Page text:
Do all food items sold at the grocery store have nutrition facts tables? Fresh foods such as vegetables, fruit, meat, fish and seafood do not require a nutrition facts table attached to the packaging. In addition, bakery goods and salads which are made in-store do not require nutrition information. Other exceptions include food sold at fairs or farmer markets and food that contain very few nutrients like vinegar, coffee and tea.

For reference, print the Reading the Nutrition Facts Table information sheet.

Ingredient List

Packaged food products include a list of ingredients used in making the food. Ingredients are listed in order of weight with the most abundant ingredient appearing first, and the ingredient in the smallest amount being last on the list.

Healthy eating tip: avoid buying foods that list sugar in the top 5 ingredients.

Best Before Dates

Best before dates are required on foods with a shelf life of 90 days or less. The date on the package indicates the time limit during which a product, if properly stored, will stay fresh. Food is still edible after the best before date has passed. Best before dates are only an indicator of food quality, not food safety. Best before dates only apply to unopened foods, as once the package is opened the shelf life will change. Always refer to directions on the package for the best food storage instructions.

If you are eating food that is past the best before date, look for signs of rot or smell to evaluate food quality first. Remember that harmful bacteria can grow in in foods and potentially cause food poisoning, even if a food does not appear to be rotten. Never eat any food if you are unsure of it’s safety.

To learn more about how to read best before dates, read Health Canada’s article How to read food date labels and packaging.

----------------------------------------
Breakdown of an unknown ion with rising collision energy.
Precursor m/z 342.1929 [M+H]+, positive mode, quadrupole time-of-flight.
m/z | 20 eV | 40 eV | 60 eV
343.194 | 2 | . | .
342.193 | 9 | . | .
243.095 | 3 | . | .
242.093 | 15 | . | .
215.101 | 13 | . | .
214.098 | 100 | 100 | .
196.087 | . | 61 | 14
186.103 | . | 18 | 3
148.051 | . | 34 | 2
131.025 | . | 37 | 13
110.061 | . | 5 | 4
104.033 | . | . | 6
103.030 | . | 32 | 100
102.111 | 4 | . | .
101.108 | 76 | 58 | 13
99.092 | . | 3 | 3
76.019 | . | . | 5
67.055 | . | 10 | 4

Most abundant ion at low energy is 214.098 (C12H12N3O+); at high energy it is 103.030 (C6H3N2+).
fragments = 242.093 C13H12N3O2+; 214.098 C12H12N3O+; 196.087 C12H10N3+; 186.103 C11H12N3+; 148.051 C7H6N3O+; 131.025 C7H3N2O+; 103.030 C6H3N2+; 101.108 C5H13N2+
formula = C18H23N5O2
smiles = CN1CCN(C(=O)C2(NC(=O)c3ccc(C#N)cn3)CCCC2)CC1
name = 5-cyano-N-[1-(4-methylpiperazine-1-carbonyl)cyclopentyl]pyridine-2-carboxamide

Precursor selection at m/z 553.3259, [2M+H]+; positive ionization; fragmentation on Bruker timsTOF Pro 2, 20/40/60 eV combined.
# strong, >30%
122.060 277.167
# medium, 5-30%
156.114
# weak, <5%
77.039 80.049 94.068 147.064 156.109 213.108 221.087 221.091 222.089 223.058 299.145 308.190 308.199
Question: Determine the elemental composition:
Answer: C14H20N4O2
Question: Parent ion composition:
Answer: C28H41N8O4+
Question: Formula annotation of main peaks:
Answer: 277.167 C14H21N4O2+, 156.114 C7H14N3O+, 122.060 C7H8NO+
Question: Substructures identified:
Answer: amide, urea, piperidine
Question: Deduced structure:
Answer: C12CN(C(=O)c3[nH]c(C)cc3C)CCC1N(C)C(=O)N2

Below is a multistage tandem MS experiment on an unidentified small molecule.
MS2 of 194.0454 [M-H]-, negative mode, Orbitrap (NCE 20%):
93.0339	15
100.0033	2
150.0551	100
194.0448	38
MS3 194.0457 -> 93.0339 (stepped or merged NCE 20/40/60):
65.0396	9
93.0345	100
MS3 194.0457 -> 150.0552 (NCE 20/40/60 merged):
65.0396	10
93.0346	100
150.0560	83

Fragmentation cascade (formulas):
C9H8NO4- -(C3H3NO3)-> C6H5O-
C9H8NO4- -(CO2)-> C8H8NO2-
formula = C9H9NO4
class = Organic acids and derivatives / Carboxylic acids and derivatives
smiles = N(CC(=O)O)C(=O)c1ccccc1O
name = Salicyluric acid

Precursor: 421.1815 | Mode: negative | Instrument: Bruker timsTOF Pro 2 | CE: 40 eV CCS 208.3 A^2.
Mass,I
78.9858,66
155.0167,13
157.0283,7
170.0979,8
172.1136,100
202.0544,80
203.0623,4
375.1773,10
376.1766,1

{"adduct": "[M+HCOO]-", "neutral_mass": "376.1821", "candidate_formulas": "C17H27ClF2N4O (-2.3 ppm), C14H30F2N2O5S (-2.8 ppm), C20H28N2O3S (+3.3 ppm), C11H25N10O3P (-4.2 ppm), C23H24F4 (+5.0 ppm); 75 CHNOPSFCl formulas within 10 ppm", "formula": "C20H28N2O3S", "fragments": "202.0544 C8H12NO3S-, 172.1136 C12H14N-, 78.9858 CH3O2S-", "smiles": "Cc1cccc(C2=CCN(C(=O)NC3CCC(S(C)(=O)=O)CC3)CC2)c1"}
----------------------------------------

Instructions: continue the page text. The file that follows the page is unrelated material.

Other Information on Labels

Previously Frozen

‘Previously Frozen’ stickers may be found on meat. Meats that are marked with a previously frozen sticker on the package should only be purchased if they can be used up right away or cooked before they are frozen again.
Do not refreeze previously frozen foods without cooking first. This is a food safety consideration.

Country of Origin

All food sold in Canada, no matter where it is produced, must meet the same food safety standards. Food that is made outside of Canada must be marked as imported. If you are looking for product that is Canadian produced, look for ‘Product of Canada’ or ‘Made in Canada’ on the label. The rules about this labelling can be found in the article Shopping for Canadian Food by the Canadian Food Inspection Agency.


Many food products have been graded. This means they have been rated according to government standards. Grading is a measure of quality (colour, appearance, uniform size, etc.) and not a measure of nutritional value. Often there are savings to be found at the grocery store by purchasing “imperfect” vegetables and fruit that do not meet consistent size or colour standards. When purchasing canned fruits and vegetables, there are three possible grades: Canada Fancy, Canada Choice or Canada Standard. Frozen produce is either Canada A, B or C. All food grades give the same nutritional value, but Canada Fancy may have a better colour and be of a more uniform size than Canada Choice. If you are serving a vegetable as a side dish, the canned Canada Fancy or frozen Canada A might be preferred, however the often less expensive Canada Choice/Standard or Canada B/C would be perfectly suited to making a casserole or soup.

To learn more about food labelling, read the following articles:

Understanding Food Labels in Canada by the Dietitians of Canada
Using Food Labels by Canada’s Food Guide